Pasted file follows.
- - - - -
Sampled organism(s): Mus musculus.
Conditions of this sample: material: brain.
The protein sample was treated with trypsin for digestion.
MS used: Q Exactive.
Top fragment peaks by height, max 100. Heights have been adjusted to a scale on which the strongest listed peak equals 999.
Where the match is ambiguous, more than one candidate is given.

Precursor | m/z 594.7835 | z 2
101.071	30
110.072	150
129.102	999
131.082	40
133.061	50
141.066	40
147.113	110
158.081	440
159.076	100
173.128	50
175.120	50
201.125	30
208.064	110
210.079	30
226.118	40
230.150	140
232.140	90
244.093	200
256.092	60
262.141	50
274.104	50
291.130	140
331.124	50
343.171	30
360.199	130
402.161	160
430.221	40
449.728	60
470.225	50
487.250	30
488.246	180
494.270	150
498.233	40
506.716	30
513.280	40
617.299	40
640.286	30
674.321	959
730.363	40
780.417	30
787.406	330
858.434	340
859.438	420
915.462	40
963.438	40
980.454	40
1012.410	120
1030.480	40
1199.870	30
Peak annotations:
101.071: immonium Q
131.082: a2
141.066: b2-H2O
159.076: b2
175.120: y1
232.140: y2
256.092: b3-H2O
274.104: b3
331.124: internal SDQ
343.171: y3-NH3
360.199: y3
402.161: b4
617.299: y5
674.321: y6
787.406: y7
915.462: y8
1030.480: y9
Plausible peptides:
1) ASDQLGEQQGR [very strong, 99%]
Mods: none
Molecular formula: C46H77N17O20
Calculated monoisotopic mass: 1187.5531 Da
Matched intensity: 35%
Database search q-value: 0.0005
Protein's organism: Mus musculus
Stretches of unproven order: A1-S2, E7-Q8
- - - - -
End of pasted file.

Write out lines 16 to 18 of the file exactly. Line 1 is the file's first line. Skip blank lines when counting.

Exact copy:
159.076	100
173.128	50
175.120	50